Bernot asserts that "[t]o permit his joinder at this late juncture prejudices his ability to prepare a timely defense . . . ." Def.'s Br. at 11. More specifically, he raises the concern that "there is no indication that Officer Bernot maintained or preserved any individual records or documents relating to this claim as he had not been named as defendant within the applicable statute of limitations." Id. at 10-11.

Bernot's argument is unpersuasive for several reasons. First, Bernot does not assert that he has not maintained documents relevant to this case. He merely asserts that "there is no indication that Officer Bernot maintained [such documents]." Id. Bernot himself is, of course, in the best position to know if he had preserved the relevant documents--if he had not, he must assert that fact directly. Absent a more direct assertion, I will assume that the relevant documents, if there are any, are available. Second, even if Bernot had not preserved the documents, the fact that he had constructive notice of this lawsuit within 120 days of the filing of the complaint renders any failure to maintain individual records and documents unreasonable. See 6A Charles A. Wright, et al., Federal Practice and Procedure § 1498.1 (3d ed. 2010) ("the court should not give special treatment to the careless or myopic added defendant whose alleged prejudice results from the defendant's own superficial investigatory practices or poor preparation of a defense."). Finally, Bernot is presently represented by the same attorney who has represented Corll throughout the litigation. Because the claims against both defendants arose out of the same incident, the evidence collected in support of Corll's defense is likely to be the same evidence that will support Bernot's defense. Therefore, Bernot had timely access through his attorney to the evidence necessary to preparing his defense. See Smith v. City of Philadelphia, 363 F. Supp. 2d 795, 802 (E.D. Pa. 2005) (noting that because the newly added defendants shared counsel with the original defendants, they had timely access to the evidence regarding the allegations in the complaint and therefore they suffered no prejudice).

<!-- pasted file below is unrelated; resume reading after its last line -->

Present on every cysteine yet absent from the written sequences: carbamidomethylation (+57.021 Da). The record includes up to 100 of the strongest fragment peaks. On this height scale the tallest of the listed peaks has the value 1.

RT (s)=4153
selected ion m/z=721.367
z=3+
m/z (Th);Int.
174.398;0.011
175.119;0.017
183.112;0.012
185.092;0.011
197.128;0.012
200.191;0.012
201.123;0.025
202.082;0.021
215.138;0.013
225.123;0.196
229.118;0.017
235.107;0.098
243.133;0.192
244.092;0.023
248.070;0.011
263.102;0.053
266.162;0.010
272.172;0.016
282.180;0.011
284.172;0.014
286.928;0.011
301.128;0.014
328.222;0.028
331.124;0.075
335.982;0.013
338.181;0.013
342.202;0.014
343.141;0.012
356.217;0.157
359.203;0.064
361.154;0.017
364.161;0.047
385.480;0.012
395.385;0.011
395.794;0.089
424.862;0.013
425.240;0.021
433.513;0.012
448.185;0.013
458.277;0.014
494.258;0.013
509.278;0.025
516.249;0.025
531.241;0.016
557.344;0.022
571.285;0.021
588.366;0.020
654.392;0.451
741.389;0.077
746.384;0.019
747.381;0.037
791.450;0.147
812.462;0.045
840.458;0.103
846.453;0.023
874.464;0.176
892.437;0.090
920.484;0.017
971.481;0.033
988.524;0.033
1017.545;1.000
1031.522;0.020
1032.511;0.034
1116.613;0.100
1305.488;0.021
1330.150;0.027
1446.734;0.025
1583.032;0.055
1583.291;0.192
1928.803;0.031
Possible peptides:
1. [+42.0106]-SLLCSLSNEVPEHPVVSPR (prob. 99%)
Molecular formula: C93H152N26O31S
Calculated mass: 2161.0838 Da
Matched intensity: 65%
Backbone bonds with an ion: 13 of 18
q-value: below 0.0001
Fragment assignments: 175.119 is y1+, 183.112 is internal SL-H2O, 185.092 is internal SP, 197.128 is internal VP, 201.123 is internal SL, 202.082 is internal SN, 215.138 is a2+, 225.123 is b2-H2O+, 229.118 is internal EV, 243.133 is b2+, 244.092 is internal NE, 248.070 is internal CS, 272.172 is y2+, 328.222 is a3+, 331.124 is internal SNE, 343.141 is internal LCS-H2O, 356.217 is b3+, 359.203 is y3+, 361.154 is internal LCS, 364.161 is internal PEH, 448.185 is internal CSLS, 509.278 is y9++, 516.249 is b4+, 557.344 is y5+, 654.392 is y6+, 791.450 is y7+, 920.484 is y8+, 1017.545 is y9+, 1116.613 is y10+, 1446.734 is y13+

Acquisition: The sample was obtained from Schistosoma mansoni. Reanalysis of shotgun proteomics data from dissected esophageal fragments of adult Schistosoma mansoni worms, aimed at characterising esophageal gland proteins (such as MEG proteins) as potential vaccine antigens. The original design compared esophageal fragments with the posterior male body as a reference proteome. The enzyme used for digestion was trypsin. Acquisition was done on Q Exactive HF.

In sum, I find that Bernot will not be prejudiced in his ability to prepare and present his defense.

III. Mistake Concerning Proper Identity

The final question I must decide is whether Bernot knew, or should have known, that but for a mistake concerning his identity plaintiff would have named him as a defendant in the original complaint. Rule 15's mistake provision is interpreted broadly in this Circuit.

See Kinnally v. Bell of Pennsylvania, 748 F. Supp. 1136, 1141-42 (E.D. Pa. 1990). "A mistake is not limited to instances in which the wrong party is blamed while the real culprit remains unknown. A mistake also includes errors in legal form, for example: where a plaintiff has full knowledge of all relevant actors but lists the technically incorrect party in her complaint." Id.

In Kinnally, my colleague Judge Pollak considered a situation where a pro se plaintiff filed a Title VII lawsuit against her employer. Her original complaint named Bell and Myron Borsdam, a manager in Bell's construction group, as defendants. Id. at 1138. Approximately six months later, the plaintiff amended her complaint to add Gilbert A Wetzel, the president of Bell, and Kenneth Bosch, the plaintiff's direct supervisor, as defendants. Id. at 1139. The question presented was whether the amendment related back to the original complaint. Id. Judge Pollak disagreed with the defendants' argument that Rule 15's mistake provision had not been satisfied because the plaintiff's "failure to include defendants Wetzel and Bosch in the original complaint [could not] be traced to a mistake concerning identity." Id. at 1141-42. After noting that the plaintiff had filed her complaint pro se, Judge Pollak noted "[n]ot fully versed in the law, she made a mistake by not listing individual parties who could technically have been included as defendants." Id. at 1142.

The same is true in this case. Plaintiff filed his complaint pro se. Despite noting in his factual statement that Bernot was present during the alleged use of excessive force, plaintiff did not sue Bernot. This oversight was plainly not a strategic decision by plaintiff; instead, it was due to his unfamiliarity with the technical principles underlying legal liability. As a layperson, plaintiff simply "made a mistake by not listing all the individual parties who could technically have been included as defendants." Id.; see also Urrutia v. Harrisburg County Police Dept., 91 F.3d 451, 457-58 (3d Cir. 1996) (finding Rule 15's mistake provision to be satisfied where a pro se plaintiff sued the Harrisburg Police Department instead of the individual officers). Accordingly, I find that plaintiff's failure to name Bernot as a defendant in the original complaint was due to a legal mistake. Rule 15(c)(1)(C)(ii) is thus satisfied.


All of Rule 15(c)'s requirements have been satisfied. Plaintiff's amended complaint thus relates back to his original complaint. Accordingly, I will deny Bernot's motion to dismiss the complaint against him.